Colon Adhesions; incisional hernia; irritable bowel diseaseConstipationDiarrhoea
Incisional hernia
Duodenum AdhesionsDuodenal diverticulaIrritable bowel disease
Peptic ulcer disease
Esophagus AchalasiaAerophagiaDiaphragmatic hernia
Hiatal hernia
Gallbladder and cystic Duct remnant InflammationLeakMirizzi’s syndrome
Neuroma (Amputation ), suture granuloma
Residual or reformed gallbladder
Stump cholelithiasis
Liver Chronic idiopathic jaundiceCirrhosisCyst
Dubin-Johnson syndrome
Fatty liver; hepatitis; cirrhosis; idiopathic jaundice
Gilbert disease
Liver abscess
Sclerosing cholangitis
Nerve Intercostal lesionsIntercostal neuralgiaNeuroma
Psychic tension or anxiety
Spinal nerve lesions
Sympathetic imbalance
Pancreas Benign tumorsFunctional pancreatic sphincter disorderPancreatic cysts
Pancreatic stone
Periampullary PapillomaSphincter of Oddi dysfunction (Functional biliary sphincter disorder); spasm; hypertrophyspasm; hypertrophySphincter of Oddi stricture
Small bowel AdhesionsAdhesions; incisional hernia; irritable bowel diseaseIncisional hernia
Irritable bowel disease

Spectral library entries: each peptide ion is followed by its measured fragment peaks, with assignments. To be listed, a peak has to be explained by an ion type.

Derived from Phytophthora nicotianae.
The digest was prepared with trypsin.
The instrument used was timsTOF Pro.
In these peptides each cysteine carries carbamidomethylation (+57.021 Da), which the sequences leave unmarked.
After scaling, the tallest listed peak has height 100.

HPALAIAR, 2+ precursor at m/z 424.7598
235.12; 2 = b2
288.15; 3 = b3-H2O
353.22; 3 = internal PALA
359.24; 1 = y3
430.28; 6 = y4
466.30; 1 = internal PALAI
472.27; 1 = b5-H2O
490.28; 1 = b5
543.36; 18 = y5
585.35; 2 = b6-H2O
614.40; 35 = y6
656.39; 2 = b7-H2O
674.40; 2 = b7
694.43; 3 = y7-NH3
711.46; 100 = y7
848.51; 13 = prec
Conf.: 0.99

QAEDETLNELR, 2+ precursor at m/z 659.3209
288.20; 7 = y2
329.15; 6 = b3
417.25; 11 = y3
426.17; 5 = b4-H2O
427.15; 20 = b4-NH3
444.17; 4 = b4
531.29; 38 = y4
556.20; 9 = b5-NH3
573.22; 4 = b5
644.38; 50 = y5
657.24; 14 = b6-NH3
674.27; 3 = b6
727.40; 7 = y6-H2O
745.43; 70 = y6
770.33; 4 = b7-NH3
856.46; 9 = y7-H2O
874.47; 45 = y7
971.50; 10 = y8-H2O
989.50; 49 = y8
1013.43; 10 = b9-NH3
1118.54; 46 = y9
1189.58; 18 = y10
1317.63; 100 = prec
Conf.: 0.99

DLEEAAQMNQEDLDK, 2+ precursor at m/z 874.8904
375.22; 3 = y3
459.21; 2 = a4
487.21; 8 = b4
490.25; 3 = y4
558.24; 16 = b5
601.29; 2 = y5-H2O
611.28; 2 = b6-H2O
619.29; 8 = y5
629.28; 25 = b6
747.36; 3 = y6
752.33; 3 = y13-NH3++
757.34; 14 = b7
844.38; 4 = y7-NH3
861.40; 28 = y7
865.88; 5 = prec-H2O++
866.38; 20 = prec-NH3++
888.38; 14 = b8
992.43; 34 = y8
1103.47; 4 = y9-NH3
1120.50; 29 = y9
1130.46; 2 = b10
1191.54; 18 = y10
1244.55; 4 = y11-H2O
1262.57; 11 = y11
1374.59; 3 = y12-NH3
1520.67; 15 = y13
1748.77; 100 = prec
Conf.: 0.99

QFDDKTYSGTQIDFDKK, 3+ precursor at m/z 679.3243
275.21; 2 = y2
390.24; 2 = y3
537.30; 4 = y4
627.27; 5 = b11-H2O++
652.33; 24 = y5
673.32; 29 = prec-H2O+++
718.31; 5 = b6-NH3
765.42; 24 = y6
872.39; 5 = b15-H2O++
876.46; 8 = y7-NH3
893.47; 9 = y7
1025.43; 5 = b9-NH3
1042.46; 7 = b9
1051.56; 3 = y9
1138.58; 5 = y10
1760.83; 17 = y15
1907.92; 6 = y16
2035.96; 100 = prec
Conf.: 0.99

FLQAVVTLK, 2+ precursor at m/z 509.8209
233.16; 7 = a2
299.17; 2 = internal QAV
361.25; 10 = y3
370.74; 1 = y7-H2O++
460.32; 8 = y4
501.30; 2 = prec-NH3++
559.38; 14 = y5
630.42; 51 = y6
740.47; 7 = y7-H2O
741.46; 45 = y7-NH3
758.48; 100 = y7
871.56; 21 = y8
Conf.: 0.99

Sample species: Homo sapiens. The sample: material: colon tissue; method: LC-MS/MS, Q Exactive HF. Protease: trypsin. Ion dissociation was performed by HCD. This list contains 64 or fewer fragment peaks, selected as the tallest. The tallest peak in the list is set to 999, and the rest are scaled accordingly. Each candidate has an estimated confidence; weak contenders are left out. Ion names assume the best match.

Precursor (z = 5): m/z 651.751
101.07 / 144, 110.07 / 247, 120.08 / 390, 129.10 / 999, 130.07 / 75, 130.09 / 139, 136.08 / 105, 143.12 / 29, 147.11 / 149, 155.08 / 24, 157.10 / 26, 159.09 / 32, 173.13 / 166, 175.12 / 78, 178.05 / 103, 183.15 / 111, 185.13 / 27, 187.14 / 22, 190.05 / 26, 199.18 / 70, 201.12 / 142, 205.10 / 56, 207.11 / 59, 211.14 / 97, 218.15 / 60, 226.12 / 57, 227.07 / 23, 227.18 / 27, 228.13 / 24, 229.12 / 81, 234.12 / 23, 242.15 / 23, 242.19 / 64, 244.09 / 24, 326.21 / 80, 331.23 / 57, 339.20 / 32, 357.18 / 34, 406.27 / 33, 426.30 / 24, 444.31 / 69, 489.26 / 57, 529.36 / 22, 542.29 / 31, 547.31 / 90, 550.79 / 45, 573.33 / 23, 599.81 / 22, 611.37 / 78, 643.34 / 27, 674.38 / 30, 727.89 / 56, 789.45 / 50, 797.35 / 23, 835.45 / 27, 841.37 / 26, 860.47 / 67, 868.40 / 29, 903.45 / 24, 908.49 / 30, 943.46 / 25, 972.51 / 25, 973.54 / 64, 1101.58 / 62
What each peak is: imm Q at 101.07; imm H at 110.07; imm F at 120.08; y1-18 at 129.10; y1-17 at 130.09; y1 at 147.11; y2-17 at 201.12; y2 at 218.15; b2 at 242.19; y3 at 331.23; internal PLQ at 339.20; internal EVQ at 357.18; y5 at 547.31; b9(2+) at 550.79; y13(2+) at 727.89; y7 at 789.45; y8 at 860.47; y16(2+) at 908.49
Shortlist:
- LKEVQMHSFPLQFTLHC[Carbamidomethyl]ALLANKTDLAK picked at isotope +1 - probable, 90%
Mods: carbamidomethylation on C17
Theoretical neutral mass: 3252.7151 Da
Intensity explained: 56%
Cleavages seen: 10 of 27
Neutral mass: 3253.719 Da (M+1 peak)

Stomach Bile gastritisPeptic ulcer disease
Subcutaneous tissue AbscessHematoma
Vascular Coronary anginaInjury to hepatic artery, portal vein (pseudoaneurysm, portal vein thrombosis)Intestinal angina
Mesenteric ischemia
Miscellaneous Dropped GallstonesParasitic infestation (Ascariasis)Thermal injury
Trocar site hernia
Other AnxietyBacteria overgrowth in the stomachBarrett’s oesophagusBezoars
Bile Acid Malabsorption
Bile Reflux
Celiac Disease
Decrease in bile secretion
Dumping of bile Syndrome
Foreign bodies, including gallstones and surgical clips
GERD Reflux
Irritable Bowel Syndrome
Pain – right upper abdomen
Pain – shoulders and abdomen
Weight gain
Weight loss

Evidence based medical studies confirming statistically significant increased risk of cancer following cholecystectomy, required by law but never disclosed by doctors during the informed consent process listed as:



Biliary tract
Adrenal cancer
Ampulla of Vater cancer
Cholangiocarcinoma cancer
Colorectal cancer (Colon / Bowl)
Esophageal cancer
Gastric cancer
Hepatocellular carcinoma cancer
Liver cancers
Pancreatic cancer
Periampullary cancer